By Mary Jordan
Washington Post Foreign Service
Friday, April 3, 2009
LONDON, April 2
Michelle Obama, dubbed "Mighty Michelle" and the "new Jacqueline Kennedy" by British media, has dared to do what few have even considered: She put her arm around the queen.
In photos blasted across front pages and television screens, Queen Elizabeth II and Obama are shown in an embrace at a reception Wednesday.
"Protocol seems to be dispensed with when the Obamas come to town," said the Times of London, which noted that the queen seemed particularly comfortable with the first lady and "put her hand on the back of Mrs. Obama, who did the same for a few moments."
When Australian Prime Minister Paul Keating put his arm around the queen in 1992, he was chastised as "Lizard of Oz."
"In this democratic age, the queen will go along with anything," said Kenneth Rose, a well-known royal biographer. "But like most members of the royal family, she doesn't like to be touched. It doesn't come naturally to press the flesh."
Rose recalled that during Richard Nixon's term in office, Nixon touched Princess Anne and she, rather alarmed at being touched, "shrugged off the presidential arm."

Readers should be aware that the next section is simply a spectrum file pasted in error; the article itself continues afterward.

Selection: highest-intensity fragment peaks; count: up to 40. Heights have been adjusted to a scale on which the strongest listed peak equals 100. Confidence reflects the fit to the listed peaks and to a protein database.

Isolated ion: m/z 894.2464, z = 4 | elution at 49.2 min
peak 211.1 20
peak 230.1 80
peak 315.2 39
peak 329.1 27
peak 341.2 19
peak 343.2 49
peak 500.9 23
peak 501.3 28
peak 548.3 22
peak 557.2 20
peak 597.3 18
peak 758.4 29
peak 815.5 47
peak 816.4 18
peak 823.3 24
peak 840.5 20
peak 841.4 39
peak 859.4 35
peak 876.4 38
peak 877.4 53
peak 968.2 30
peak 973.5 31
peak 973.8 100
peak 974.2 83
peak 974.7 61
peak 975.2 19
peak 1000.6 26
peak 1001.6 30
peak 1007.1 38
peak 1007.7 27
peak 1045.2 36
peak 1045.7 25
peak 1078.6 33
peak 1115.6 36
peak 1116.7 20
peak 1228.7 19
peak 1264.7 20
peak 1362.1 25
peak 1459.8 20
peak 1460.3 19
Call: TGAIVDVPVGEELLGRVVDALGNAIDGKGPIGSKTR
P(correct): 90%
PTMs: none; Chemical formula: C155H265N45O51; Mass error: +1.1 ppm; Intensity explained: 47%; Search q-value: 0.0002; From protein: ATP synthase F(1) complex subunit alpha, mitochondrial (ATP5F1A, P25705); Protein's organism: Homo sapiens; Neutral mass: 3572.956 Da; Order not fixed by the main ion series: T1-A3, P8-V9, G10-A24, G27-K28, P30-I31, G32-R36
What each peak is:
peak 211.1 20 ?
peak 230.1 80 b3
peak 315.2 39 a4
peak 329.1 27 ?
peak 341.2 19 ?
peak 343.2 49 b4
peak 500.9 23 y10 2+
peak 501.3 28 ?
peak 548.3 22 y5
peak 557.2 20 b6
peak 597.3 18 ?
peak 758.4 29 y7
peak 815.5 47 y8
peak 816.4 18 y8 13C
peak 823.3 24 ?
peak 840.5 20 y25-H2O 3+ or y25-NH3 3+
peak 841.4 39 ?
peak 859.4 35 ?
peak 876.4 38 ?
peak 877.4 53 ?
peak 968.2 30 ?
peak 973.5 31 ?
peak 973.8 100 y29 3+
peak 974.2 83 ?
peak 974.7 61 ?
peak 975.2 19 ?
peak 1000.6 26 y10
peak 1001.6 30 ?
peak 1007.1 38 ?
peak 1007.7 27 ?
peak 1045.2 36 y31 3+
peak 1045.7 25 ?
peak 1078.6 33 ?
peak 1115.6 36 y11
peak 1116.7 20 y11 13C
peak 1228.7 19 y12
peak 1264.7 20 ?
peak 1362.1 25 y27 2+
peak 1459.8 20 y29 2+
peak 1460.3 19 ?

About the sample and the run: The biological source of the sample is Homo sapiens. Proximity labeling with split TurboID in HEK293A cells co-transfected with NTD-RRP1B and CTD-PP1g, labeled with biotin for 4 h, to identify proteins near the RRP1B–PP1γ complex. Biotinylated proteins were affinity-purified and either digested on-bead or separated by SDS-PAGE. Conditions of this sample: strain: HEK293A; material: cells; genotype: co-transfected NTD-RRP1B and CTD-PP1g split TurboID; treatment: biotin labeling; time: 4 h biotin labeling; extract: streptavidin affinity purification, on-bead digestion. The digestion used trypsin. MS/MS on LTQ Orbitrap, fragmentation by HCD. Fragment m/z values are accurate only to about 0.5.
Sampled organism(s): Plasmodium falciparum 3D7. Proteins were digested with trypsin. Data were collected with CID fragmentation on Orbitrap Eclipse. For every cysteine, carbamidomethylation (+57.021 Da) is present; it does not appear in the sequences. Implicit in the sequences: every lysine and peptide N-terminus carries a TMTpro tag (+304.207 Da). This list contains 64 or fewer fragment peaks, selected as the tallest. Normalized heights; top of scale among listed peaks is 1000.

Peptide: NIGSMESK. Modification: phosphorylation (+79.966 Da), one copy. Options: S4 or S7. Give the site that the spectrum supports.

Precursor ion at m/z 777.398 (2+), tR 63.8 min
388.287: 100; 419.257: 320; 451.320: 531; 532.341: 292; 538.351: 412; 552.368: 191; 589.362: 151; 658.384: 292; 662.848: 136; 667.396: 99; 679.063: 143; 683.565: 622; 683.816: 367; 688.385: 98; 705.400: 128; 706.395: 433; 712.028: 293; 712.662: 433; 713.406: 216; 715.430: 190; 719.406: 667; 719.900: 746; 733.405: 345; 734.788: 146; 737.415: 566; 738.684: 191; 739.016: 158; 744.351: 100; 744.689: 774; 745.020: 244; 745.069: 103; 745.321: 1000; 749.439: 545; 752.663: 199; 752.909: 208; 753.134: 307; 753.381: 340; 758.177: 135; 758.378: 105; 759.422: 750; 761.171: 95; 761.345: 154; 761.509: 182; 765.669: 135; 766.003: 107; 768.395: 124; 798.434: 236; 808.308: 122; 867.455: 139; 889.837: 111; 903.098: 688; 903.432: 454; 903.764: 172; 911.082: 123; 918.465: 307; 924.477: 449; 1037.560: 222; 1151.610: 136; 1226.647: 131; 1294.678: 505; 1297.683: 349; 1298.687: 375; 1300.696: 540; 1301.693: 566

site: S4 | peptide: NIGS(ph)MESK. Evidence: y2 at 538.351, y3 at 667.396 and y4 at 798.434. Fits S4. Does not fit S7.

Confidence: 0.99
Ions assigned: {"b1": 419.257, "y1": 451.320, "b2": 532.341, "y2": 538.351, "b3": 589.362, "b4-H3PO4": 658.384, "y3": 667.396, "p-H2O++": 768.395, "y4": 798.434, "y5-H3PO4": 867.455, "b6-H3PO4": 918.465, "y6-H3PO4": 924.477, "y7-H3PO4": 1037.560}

That response, Rose said, was "noted and considered rather rude."
The queen, however, adapts very easily "to this modern thing" of embracing, he said. "If you don't do it, you are considered cold, standoffish and essentially English."
A spokesman from Buckingham Palace, who by tradition is not named, played down any notion that protocol had been breached when Obama's arm rested across the queen's back.
"Despite this notion that we have reams and reams" of etiquette rules, the palace spokesman said, "we don't."
He also said he would not get into the "minute detail" of who touched first.
Several Londoners interviewed said they had been following the discussion about Obama -- including explanations that she likes to wear sleeveless dresses and how tall she really is. (In pictures, the 5-foot-11 first lady towers over the diminutive queen.)
Ester Adewunmi, 50, a retired banker interviewed in north London, wondered what kind of briefing Obama received about how to meet and greet the British royals.
For one thing, she said, "Americans are used to hugging" and "we don't do that as much." As for the embrace, she said, "Good job Michelle didn't kiss her!"
One indication of the attention lavished on Obama was that the Daily Mirror tabloid ran no less than 14 pictures of her and called her a "fashion belle."
The Evening Standard declared: "A razzle dazzling performance from the mighty Michelle."
The BBC, which surmised that "Michelle Obama fever" had hit Britain, said the queen had so warmed to her that she told the first lady before she left the palace, "Now we've met, will you please keep in touch?"
Special correspondent Karla Adam contributed to this report.